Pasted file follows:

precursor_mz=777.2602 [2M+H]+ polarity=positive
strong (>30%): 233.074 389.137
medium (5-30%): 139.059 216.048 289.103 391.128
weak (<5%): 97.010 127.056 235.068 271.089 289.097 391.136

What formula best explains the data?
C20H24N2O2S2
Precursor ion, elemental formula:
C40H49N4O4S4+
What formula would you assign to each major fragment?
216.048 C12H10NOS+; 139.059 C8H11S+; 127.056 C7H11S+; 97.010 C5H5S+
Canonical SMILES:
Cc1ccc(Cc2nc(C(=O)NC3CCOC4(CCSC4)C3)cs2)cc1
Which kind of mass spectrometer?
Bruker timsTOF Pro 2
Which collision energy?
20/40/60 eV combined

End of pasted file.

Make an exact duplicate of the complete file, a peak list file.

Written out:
precursor_mz=777.2602 [2M+H]+ polarity=positive
strong (>30%): 233.074 389.137
medium (5-30%): 139.059 216.048 289.103 391.128
weak (<5%): 97.010 127.056 235.068 271.089 289.097 391.136

What formula best explains the data?
C20H24N2O2S2
Precursor ion, elemental formula:
C40H49N4O4S4+
What formula would you assign to each major fragment?
216.048 C12H10NOS+; 139.059 C8H11S+; 127.056 C7H11S+; 97.010 C5H5S+
Canonical SMILES:
Cc1ccc(Cc2nc(C(=O)NC3CCOC4(CCSC4)C3)cs2)cc1
Which kind of mass spectrometer?
Bruker timsTOF Pro 2
Which collision energy?
20/40/60 eV combined